NEW YORK (CBSNewYork/AP) — The New York City Board of Elections began the slow and tedious process of counting about 2,000 absentee and affidavit ballots Thursday in the contested Democratic primary in a district where veteran Rep. Charles Rangel is trying to hold on to his chance for a 22nd term.
The New York City Board of Elections’ tally at the end of the day has Rangel leading state Sen. Adriano Espaillat by 945 votes. That’s up from the 802-vote margin he had before the count started.
Meanwhile, Bronx State Supreme Court Justice John Carter ruled Thursday the NYC BOE can certify the election, but can’t transmit the result to the state Board of Elections until he approves it.
That transmission is the final step to make an election result official.
The 13th Congressional District race appeared decided last week on election night, with Rangel seemingly holding a sizable lead. But the vote margin shrank, leading some to wonder if state Sen. Adriano Espaillat conceded too soon.
WCBS 880’s Steve Knight reports
There could be a full manual recount if the final difference is less than one-half of 1 percent of all votes cast. More than a dozen members of each candidate’s camp monitored the counting as it began at a Lower Manhattan office.
“This is a good example of every vote counts,” said Vincent Torres, a Rangel supporter who was there to observe the counting process.
In the crowded room, there were two tables for counting — one each for 68th and 69th Assembly Districts, which are in the 13th Congressional District.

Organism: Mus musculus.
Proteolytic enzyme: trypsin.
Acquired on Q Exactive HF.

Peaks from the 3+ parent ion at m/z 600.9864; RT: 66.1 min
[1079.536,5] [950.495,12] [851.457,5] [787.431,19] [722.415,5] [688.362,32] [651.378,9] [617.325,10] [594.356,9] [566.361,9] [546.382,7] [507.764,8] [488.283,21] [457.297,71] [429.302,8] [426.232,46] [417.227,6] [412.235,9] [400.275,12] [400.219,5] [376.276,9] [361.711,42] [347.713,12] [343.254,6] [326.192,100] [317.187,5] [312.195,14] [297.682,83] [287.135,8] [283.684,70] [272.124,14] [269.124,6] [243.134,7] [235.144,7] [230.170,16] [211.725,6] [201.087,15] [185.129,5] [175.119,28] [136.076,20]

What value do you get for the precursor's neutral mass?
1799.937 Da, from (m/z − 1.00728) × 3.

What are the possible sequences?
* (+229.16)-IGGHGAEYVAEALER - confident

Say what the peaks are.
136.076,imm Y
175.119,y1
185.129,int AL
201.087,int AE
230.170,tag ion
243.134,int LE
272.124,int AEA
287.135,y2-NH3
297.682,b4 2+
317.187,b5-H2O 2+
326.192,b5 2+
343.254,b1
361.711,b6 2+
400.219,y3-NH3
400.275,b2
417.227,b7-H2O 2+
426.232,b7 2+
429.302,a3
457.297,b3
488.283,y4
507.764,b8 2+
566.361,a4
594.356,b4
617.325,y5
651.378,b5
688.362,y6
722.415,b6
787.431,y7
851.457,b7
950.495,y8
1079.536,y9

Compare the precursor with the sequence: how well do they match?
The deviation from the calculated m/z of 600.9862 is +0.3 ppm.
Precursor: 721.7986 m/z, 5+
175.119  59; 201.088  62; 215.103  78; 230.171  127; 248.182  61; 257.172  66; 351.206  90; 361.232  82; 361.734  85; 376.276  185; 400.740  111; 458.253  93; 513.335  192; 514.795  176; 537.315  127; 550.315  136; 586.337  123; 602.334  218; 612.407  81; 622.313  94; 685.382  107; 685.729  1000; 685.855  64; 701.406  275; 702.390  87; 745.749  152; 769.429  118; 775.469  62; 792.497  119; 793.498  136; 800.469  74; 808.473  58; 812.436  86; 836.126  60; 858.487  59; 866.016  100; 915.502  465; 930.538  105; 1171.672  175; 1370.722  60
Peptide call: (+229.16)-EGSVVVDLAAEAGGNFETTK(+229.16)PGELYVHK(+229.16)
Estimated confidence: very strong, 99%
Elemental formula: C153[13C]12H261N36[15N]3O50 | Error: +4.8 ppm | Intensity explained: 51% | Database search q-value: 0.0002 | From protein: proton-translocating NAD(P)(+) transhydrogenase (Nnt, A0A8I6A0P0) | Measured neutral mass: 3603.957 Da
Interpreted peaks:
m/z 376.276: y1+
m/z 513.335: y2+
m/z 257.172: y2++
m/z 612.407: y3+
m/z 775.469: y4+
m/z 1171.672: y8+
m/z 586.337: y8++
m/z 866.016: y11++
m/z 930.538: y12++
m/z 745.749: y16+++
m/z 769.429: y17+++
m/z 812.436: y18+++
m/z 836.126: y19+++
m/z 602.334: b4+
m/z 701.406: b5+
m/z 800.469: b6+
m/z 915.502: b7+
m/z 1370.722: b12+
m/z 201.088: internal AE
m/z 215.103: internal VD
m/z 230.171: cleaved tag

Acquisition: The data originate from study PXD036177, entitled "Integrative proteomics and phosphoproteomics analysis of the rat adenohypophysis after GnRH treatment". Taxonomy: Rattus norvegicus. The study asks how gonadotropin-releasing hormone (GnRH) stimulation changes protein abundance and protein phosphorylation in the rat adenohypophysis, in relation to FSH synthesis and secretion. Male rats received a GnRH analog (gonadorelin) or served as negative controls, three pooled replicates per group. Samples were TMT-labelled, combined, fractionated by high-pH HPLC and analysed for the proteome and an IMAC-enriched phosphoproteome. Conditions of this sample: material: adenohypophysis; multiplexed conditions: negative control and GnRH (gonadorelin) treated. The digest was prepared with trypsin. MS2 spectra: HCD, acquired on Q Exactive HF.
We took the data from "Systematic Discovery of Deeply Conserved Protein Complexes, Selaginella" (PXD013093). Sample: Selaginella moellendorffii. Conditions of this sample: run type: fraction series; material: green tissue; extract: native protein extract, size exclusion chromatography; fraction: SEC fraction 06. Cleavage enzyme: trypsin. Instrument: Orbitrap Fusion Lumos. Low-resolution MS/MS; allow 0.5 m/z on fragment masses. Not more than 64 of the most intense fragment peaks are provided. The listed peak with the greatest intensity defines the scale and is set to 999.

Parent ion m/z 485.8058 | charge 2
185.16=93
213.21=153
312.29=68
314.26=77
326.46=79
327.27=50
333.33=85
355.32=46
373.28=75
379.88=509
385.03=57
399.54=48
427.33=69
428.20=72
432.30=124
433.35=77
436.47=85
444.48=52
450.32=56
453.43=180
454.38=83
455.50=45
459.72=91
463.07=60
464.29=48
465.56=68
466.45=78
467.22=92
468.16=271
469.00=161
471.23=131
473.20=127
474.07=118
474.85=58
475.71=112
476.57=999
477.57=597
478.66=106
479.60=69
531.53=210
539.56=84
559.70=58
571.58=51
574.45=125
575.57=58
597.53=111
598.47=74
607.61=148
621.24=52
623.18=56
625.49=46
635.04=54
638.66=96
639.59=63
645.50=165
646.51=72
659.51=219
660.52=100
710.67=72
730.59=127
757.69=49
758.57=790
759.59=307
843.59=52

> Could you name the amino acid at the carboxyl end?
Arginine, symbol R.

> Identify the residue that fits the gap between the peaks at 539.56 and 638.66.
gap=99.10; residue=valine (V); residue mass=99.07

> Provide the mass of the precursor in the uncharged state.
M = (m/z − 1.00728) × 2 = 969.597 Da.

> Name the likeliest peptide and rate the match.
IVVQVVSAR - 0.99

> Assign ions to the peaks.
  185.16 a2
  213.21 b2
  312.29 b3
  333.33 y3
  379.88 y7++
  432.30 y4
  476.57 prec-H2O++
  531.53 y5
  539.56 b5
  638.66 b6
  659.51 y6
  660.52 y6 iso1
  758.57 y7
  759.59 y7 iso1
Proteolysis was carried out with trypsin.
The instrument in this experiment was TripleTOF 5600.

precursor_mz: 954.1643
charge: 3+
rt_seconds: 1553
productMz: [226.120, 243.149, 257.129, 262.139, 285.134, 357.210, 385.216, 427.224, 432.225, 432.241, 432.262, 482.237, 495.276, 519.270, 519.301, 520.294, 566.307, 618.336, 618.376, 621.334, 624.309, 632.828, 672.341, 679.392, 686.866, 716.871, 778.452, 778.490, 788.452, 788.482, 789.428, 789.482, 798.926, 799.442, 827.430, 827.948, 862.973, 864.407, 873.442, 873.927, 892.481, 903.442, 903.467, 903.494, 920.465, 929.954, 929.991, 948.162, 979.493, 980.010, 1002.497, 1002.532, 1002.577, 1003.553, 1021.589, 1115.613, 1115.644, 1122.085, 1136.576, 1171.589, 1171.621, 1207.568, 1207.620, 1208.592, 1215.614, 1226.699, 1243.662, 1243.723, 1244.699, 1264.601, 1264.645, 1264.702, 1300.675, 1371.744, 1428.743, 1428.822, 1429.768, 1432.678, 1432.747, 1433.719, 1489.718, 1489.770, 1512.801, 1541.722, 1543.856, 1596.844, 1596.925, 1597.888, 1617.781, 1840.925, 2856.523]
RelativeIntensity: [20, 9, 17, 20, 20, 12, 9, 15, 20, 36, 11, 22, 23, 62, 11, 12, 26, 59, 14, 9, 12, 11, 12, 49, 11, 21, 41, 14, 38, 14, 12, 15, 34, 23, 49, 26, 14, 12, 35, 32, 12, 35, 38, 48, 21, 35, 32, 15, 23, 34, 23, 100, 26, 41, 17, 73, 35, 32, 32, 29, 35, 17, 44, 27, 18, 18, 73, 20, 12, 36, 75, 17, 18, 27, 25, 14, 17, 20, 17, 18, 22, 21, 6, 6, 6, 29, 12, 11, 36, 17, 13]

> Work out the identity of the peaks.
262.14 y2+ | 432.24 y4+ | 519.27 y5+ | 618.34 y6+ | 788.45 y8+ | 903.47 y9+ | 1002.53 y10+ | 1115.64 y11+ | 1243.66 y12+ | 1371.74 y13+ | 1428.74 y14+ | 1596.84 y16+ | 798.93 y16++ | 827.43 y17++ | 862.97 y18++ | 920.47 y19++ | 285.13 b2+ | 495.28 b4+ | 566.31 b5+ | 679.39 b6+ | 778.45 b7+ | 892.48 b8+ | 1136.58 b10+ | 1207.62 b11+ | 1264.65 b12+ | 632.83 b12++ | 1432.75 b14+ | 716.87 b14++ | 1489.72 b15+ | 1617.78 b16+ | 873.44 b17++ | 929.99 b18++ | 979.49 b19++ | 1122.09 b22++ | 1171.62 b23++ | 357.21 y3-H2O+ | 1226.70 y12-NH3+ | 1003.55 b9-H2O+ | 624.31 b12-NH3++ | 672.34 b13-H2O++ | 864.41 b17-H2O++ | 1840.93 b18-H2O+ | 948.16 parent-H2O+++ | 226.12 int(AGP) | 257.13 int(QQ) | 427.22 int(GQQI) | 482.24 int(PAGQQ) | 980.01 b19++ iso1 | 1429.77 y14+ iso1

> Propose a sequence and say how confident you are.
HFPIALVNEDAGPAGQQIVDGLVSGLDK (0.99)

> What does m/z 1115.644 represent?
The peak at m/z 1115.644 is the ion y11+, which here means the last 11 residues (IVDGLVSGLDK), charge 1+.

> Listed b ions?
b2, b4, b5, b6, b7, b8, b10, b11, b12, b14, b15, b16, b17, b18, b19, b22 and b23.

The vote also included GOP ballots from the U.S. Senate primary, a far smaller number because the district is heavily Democratic.
At each table, a bipartisan team of four elections board employees — two Democrats and two Republicans — recorded the number of ballots that had already been validated by the elections board. These include absentee, affidavit, military and federal ballots.
Later the ballots were placed in an electronic scanning machine, which officially counts the votes.
Also at each table were two observers for the Espaillat campaign plus a watcher and a lawyer for Rangel. Both campaigns were allowed lawyers and observers, but Espaillat only sent observers.
The counting process remained generally civil, although at times the two camps sparred over ballot irregularities and bureaucratic minutiae.
In court in the Bronx, Espaillat’s lawyer argued to Carter that he wants to maintain the option of reviewing any irregularities.
“We have identified many instances in which people were turned away from the polls,” Leo Glickman said, adding he’s reviewing possible voter suppression, too.
A New York City lawyer arguing for the board of elections, though, said Espaillat’s camp is overreaching.
“They want carte blanche to inspect the voting machines — their allegation of fraud has no specificity,” Stephen Kitzinger said.
Rangel’s lawyer, Arthur Greig, accused Espaillat’s campaign of trying to slow down the process to score political points.
“He’s not going to overcome an 802-vote lead,” Greig said. “He’s doing this to slow down the vote and keep his name in the press.”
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